President Barack Obama will deliver a major address Tuesday in Florida to explain the policies his administration established over the past eight years on suspected terrorists, while making a push for the transparency his critics have said for years does not exist.
Obama will explain in his speech, being delivered at the military's Central Command headquarters at MacDill Air Force Base in Tampa, also the home of Special Operations Command, the legal and policy rationale used by the administration to decide whether terrorists should be killed, interrogated, or detained, reports The Los Angeles Times, which notes the president will be defending his national security record.
Obama will also argue on Tuesday to close the Guantanamo Bay prison, to continue a ban on torture, and for the United States to respect the civil rights of Muslim-Americans, reports USA Today. The president is also expected to explain his strategy of putting local forces on the front lines to fight ISIS in Iraq and Syria while limiting U.S. troop deployments to those areas.
Meanwhile, news and watchdog organizations have criticized the Obama administration for years for its lack of transparency, as he has used the Espionage Act to investigate government leaks more than all presidents combined since its passage in 1917, The Guardian reported last year.
"It's his final message to the nation on what he's done and how he views these issues," Ben Rhodes, Obama's deputy national security advisor, told reporters Monday, denying the address was being made to send a message to President-elect Donald Trump. "It's something he would've done no matter who won the election."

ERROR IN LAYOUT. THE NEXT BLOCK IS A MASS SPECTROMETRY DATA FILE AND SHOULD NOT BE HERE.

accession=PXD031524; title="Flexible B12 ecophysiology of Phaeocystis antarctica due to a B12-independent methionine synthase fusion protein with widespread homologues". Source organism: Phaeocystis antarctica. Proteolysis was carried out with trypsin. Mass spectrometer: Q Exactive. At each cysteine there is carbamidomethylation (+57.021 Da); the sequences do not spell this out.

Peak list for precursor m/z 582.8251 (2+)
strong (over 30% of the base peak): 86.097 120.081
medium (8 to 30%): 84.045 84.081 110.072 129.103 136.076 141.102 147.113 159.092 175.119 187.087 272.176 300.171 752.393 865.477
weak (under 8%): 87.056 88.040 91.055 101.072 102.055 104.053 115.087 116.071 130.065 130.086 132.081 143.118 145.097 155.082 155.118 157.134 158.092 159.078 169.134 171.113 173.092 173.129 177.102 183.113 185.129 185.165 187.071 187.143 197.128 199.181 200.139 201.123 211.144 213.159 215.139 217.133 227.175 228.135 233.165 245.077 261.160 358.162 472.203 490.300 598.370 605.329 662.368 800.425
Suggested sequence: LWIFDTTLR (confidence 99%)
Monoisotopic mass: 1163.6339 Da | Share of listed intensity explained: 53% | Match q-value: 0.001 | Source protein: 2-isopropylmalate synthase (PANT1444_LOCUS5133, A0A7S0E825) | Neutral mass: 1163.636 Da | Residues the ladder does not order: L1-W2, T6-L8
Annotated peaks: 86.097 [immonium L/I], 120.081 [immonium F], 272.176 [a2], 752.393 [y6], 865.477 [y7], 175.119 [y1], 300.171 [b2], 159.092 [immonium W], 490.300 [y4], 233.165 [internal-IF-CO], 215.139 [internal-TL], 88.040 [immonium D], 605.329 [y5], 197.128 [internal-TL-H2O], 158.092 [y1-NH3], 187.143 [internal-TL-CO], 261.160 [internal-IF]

On Monday, the administration released documents offering a comprehensive view on the White House's legal justification for several actions it has taken over the years, including a 66-page report explaining the"use of military force and related national security operations."
It also explains the administration's use of a 2001 law used to fight Al Qaeda as the legal basis for its pursuit of other terrorist organizations, including ISIS.
"We have attempted to explain, consistent with our national security and the proper functioning of the executive branch, when and why the United States conducts such operations, the legal basis and policy parameters for such operations, and how such operations have unfolded, so that the American people can better understand them," Obama wrote in an a memo, urging future presidential administrations to update the report yearly.
Obama issued a memorandum encouraging future administrations to update the report publicly at least once a year.
"Even if the document does not specifically target the incoming Trump administration, it takes an important step towards establishing clarity over the legal and policy framework regarding the use of force," Rachel Stohl, director of a task force on drone policy for the nonpartisan Stimson Center, told The Times. However, she warned that more work remains toward transparency.
In July, the White House admitted that from 64-116 civilians were killed in drone strikes and hits from manned aircraft dating from the beginning of Obama's time, and a month later listed the administration's legal guidelines for determining who should be targeted and why.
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